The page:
WASHINGTON — The United States said Monday it has approved the deployment of 1,000 additional troops to the Middle East, against the backdrop of soaring tensions with Iran.

Acting Defense Secretary Patrick Shanahan said in a statement the troops were being sent “for defensive purposes to address air, naval, and ground-based threats in the Middle East.”

“The United States does not seek conflict with Iran,” the statement said, adding that the deployment aimed “to ensure the safety and welfare of our military personnel working throughout the region and to protect our national interests.”

Officials said the deployment includes security forces and troops for additional surveillance and intelligence gathering in the region.

The troops are part of a broader military package of options that were initially laid out to US leaders late last month, totaling as much as 10,000 forces, Patriot missile batteries, aircraft and ships.

In this Saturday, June 1, 2019 photo, Abraham Lincoln Carrier Strike Group and a U.S. Air Force B-52H Stratofortress, assigned to the 20th Expeditionary Bomb Squadron and part of the Bomber Task Force deployed to the region, conduct joint exercises in the U.S. Central Command area of responsibility in Arabian sea. (Mass Communication Specialist 1st Class Brian M. Wilbur/U.S. Navy via AP)

The statement came hours after Iran announced that it will surpass the uranium-stockpile limit set by its nuclear deal in the next 10 days, raising pressure on Europeans trying to save the accord a year after the US withdrawal lit the fuse for the heightened tensions now between Tehran and Washington.

The announcement by Iran’s nuclear agency marked yet another deadline set by Tehran. President Hassan Rouhani already has warned Europe that a new deal needs to be in place by July 7 or the Islamic Republic would increase its enrichment of uranium.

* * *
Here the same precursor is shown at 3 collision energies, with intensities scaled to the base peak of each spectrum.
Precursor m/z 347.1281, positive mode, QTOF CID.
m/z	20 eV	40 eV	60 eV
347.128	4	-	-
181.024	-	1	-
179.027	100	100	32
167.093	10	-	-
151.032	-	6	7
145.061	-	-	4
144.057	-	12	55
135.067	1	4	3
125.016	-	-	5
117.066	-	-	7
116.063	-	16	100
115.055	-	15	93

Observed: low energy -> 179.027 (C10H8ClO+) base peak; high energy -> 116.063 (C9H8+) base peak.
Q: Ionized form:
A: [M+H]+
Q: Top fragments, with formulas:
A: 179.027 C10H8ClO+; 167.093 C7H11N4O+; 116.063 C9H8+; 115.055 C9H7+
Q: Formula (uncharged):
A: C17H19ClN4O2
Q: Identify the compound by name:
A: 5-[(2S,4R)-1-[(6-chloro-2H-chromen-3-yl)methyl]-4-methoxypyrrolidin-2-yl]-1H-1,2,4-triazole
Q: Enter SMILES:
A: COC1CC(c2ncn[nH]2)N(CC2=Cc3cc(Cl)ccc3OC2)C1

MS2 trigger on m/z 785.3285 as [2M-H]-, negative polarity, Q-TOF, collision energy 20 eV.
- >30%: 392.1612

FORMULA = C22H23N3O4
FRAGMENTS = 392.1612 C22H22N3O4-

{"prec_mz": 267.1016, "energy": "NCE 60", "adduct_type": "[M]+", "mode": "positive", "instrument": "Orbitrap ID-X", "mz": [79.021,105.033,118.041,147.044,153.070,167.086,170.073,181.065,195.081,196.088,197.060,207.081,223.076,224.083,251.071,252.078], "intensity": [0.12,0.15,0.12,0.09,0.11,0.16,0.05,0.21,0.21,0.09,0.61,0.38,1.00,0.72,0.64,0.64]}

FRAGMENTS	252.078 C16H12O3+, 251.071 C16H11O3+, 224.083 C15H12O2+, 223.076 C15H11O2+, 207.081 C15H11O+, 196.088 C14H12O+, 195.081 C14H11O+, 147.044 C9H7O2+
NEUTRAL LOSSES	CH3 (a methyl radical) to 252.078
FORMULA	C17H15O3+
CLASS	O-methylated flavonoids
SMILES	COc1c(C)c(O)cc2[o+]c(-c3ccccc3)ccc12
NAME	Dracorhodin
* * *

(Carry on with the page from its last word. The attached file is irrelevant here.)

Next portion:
Atomic energy spokesman Behrouz Kamalvandi suggested that Iran’s enrichment could reach up to 20%, just a step away from weapons-grade levels.

It appears as if Iran has begun its own maximum pressure campaign on the world after facing one from US President Donald Trump’s administration that deeply cut into its sale of crude oil abroad and sent its economy into freefall. Europe has so far been unable to offer Iran a way around the US sanctions.

The development follows apparent attacks last week in the Strait of Hormuz on oil tankers, assaults that Washington has blamed on Iran. While Iran has denied being involved, it laid mines in the 1980s targeting oil tankers around the narrow mouth of the Persian Gulf through which a fifth of the world’s crude oil passes.

“If this condition continues, there will be no deal” anymore, Kamalvandi said. He accused the Europeans of “killing time” as the clock runs down.

Spokesman of the Atomic Energy Organization of Iran (AEOI), Behrouz Kamalvandi answers the press in the capital Tehran on July 17, 2018. (AFP PHOTO / ATTA KENARE)

Rouhani, greeting France’s new ambassador to Tehran on Monday, similarly warned that time was running out on the deal.

“The current situation is very critical and France and the other parties to the (deal) still have a very limited opportunity to play their historic role for saving the deal,” Rouhani said, according to his website.

The Iranian announcement appeared timed to strike just as European foreign ministers met in Luxembourg. Federica Mogherini, the European Union’s top diplomat, declined to specifically address the Iranian announcement.

“At the moment, as of today, Iran is still technically compliant and we strongly hope, encourage and expect that Iran continues to comply,” Mogherini told journalists. She insisted she would await the next report on the issue from the UN’s nuclear watchdog, the International Atomic Energy Agency.

Under terms of the 2015 nuclear deal with world powers, Iran can keep a stockpile of no more than 300 kilograms (660 pounds) of low-enriched uranium. Kamalvandi said that given Iran’s recent decision to quadruple its production of low-enriched uranium, it would pass the 300-kilogram limit on Thursday, June 27.

The Vienna-based IAEA said last month that Iran remained within its stockpile limits and declined to comment on Iran’s announcement. Kamalvandi said Iran would continue to allow the UN to inspect its nuclear facilities for the time being.

IAEA inspectors at Iran’s nuclear power plant in Natanz on January 20, 2014. (IRNA/AFP Kazem Ghane)